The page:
Today’s Ask Storm Team 11 question: What does the air do when high and low pressure build in? THanks to Wayne Colvard for the question.
Great question! High pressure is usually associated with fair weather. The winds flow clockwise around an area of high pressure; therefore, if you are on the front side of the high pressure system as it drops in from Canada, you would experience clear skies and cold or cooler air. If you were on the back side of the ridge of high pressure, the wind flow would be from the southwest which would bring warmer air into your area.
Sinking air is associated with high pressure. We call that subsidence. Fair skies are associated with high pressure. During the summer you may hear the term a “dome of high pressure”. That simply means that a strong area of high pressure has set up in a location which can bring fair skies, dry conditons and very warm temperatures. We can also see what is termed as a blocking high which prevents weather systems from moving across parts of the country and the globe from time to time.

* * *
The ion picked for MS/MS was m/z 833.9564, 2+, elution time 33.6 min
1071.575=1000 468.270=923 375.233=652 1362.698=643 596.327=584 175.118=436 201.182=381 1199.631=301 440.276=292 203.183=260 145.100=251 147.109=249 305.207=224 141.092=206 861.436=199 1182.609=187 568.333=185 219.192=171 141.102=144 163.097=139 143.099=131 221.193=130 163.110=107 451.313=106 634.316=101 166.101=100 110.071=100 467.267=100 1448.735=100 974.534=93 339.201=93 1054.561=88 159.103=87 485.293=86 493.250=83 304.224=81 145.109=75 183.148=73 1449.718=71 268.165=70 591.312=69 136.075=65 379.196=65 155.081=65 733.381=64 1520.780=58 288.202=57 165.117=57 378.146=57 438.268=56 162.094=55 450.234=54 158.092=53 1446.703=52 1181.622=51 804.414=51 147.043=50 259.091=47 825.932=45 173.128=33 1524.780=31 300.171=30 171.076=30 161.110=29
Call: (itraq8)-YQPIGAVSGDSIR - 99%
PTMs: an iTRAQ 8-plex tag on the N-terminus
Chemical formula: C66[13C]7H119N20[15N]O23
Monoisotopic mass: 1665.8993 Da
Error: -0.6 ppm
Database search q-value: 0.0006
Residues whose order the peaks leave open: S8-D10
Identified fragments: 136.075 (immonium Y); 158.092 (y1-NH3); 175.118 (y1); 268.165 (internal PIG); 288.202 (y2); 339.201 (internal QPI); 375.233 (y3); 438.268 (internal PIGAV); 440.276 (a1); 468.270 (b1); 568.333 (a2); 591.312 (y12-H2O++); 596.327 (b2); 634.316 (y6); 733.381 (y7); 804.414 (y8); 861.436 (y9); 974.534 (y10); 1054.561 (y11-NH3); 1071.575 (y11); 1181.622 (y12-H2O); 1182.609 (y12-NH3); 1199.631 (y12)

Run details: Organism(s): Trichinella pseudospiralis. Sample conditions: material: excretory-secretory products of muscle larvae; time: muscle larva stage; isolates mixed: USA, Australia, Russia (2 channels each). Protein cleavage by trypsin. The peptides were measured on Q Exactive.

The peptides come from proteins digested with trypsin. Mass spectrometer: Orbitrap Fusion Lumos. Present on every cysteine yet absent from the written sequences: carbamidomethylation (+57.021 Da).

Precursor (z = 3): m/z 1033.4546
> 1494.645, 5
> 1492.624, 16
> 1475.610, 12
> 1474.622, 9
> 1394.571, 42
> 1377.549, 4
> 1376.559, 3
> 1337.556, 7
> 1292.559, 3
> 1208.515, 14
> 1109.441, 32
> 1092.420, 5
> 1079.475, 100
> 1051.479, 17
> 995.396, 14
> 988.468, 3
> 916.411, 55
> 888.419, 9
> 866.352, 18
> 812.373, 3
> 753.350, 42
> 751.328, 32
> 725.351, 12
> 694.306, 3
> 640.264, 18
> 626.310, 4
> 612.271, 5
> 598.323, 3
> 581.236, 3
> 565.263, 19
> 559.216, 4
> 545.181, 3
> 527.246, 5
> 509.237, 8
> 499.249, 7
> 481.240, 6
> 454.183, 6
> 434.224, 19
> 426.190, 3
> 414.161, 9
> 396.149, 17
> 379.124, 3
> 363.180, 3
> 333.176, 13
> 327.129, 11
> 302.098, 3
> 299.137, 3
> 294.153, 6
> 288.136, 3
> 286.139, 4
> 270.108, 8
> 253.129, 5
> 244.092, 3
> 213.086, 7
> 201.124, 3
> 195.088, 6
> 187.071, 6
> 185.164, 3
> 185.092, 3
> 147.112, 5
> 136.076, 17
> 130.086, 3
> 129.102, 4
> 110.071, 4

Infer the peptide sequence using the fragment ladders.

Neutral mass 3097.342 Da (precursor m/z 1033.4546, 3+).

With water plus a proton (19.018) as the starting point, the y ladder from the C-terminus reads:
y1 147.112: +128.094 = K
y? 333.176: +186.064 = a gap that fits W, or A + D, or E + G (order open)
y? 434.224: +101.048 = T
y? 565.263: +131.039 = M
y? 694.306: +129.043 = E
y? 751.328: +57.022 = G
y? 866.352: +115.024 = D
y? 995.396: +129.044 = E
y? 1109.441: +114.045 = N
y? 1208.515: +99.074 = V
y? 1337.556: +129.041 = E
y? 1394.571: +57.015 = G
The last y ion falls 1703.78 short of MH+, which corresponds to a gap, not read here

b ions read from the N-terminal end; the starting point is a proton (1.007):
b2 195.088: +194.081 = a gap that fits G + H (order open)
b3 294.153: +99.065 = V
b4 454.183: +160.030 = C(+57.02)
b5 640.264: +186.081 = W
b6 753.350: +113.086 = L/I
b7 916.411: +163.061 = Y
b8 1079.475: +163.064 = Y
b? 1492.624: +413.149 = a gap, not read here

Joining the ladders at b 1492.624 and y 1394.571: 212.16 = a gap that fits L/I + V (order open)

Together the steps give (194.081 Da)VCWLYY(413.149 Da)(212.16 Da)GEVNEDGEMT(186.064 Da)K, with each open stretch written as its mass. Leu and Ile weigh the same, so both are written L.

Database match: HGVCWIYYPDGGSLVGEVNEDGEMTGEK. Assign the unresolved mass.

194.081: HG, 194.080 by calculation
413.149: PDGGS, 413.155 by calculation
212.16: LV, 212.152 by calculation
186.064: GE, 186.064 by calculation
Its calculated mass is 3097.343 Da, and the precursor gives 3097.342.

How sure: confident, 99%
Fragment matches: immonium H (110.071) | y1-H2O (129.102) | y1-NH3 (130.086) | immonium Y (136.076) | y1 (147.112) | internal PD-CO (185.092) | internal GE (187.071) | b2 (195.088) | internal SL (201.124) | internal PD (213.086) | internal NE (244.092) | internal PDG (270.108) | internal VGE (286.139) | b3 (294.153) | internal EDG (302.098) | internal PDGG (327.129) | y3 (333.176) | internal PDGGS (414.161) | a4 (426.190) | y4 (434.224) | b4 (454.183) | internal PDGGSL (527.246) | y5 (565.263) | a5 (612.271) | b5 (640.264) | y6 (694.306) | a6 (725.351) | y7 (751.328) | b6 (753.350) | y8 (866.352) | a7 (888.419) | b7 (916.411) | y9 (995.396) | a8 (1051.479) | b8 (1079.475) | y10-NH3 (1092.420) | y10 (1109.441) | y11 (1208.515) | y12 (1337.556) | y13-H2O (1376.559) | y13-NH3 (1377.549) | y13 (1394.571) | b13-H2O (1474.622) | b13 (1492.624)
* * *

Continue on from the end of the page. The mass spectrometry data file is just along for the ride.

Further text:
Low pressure is a whole different stroy. The wind flow around an area of low presusr is counter-clockwise. The air is lifted or rises with low pressure which in turn condenses and forms clouds that produce precipitation. Low pressure is also how hurricanes form. It is interesting that an area of high pressure will feed a low pressure which can actually make the area of low pressure stronger. Low pressure is associated with blizzards, and heavy snowfall as well. The front side of an area of low pressure will be the warm side with the threat for severe weather during certain times of the year while the back side allows cooler air to flow in behind the system.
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